Desperate liaison

12 August 2016

11:00 PM

12 August 2016

11:00 PM

Six years ago, the Canadian author Clancy Martin made a splash with his autobiographical novel How to Sell, based on the hard-drinking years he spent as a jewellery salesman before going to college and beginning the brilliant academic career he currently enjoys as a philosopher. Now he has come up with a weird, densely focused novella about an adulterous affair being pursued by an alcoholic female writer, who is the one doing the narrating. It’s beside the point to wonder if this too is autobiographical. In his acknowledgements, Martin thanks the people who ‘together convinced me to rewrite what began as a memoir into fiction’. As ever, there is incidental interest in wondering how and where that transformation has been achieved, and if the author is in complete conscious control of the process.

Brett — the name’s gender-ambiguity is remarked upon on at one stage — is a hugely esteemed novelist. She is married to a colossally successful real-estate developer called Paul, who is extending his portfolio of luxury hotels throughout Central America. They live in Mexico City and both are on second marriages. Brett is a reasonably successful stepmother to Paul’s sons from his previous relationship; she also has to deal with Paul’s needy, childlike, pathetically boozy old father.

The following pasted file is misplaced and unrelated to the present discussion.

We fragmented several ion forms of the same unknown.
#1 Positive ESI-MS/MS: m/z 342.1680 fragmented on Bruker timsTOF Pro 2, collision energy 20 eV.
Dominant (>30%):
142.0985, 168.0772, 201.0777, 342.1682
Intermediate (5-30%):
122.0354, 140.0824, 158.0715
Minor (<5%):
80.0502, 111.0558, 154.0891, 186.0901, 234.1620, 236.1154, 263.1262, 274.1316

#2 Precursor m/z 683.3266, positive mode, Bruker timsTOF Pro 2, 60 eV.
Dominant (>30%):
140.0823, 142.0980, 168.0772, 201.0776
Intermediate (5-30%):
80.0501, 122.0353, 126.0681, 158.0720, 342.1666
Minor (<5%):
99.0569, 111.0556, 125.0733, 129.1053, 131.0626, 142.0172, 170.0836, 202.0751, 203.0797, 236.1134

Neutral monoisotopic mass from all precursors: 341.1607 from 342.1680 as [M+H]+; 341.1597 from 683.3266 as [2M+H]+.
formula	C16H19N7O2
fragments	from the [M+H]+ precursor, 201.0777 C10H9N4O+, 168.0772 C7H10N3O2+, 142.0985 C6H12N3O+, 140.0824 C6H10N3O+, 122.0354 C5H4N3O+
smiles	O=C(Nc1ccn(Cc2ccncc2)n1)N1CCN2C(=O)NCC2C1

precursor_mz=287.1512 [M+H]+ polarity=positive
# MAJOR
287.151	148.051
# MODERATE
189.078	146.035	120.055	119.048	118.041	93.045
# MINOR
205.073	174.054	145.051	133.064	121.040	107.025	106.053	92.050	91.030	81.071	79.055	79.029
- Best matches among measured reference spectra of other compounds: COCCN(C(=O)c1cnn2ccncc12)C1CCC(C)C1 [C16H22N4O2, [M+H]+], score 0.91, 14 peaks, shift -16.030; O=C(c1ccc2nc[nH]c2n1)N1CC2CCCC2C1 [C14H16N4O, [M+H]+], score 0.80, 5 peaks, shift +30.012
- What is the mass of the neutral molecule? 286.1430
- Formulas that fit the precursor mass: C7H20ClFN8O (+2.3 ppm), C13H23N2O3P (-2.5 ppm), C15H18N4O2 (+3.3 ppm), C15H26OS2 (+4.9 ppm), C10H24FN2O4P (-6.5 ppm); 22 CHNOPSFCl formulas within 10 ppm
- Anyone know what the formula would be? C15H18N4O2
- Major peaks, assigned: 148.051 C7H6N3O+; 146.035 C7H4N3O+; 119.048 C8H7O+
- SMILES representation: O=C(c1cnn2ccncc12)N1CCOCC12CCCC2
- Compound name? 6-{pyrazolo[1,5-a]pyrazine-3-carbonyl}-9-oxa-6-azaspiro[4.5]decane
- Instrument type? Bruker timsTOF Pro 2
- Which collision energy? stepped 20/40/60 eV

But Brett is bored. She has quit drinking, which has caused her creative juices to dry up. So she is ripe for adventure on meeting Paul’s suave banker Eduard, a lethally handsome man resembling Benicio Del Toro, and begins a crazily indiscreet affair with him. Their marathon sex sessions
reignite her destructive passion for alcohol, and Brett gets her writerly mojo back:

I wrote a story about a man who kills a Mexican prostitute. Then I wrote one about an effeminate old man who falls in love with a 20-year-old. I sent them to my agent and she placed them immediately. She wrote: ‘Whatever it is you’re doing, don’t stop.’

The joy of sex and the joy of booze are as one — and then they become the opposite of joyful.

At first, what is so strange about Love in Central America is how very little observational detail it gives. There is almost nothing about the texture of life in Cancun, Mexico City, Nicaragua, Miami or any of the novel’s casually invoked locations. Nor any ambient scraps of Spanish dialogue in italics.

Paul and Eduard and Brett are of course super-rich, gangster-rich. Yet Brett never reflects explicitly on this fact, or on how her husband’s wealth has taken her to a material league way beyond that which even a successful novelist might enjoy. We are just enclosed, almost claustrophobically, in the only thing of interest to Brett — her obsessive, addictive, self-harming world of illicit sex — and the prose is stripped down to chapters so short they could almost have bullet-points. There is something compulsive about the sheer unsexiness of what is happening.

It ends badly, of course. Paul and Brett are supposed to have met at a film studies course on Almodóvar, of all people. Her toxic affair with Eduard reads more like a cross between Nabokov and Joe Eszterhas. How does it relate to the author’s own life? Who can tell? But it reads as if a gland of unhappiness has been drained.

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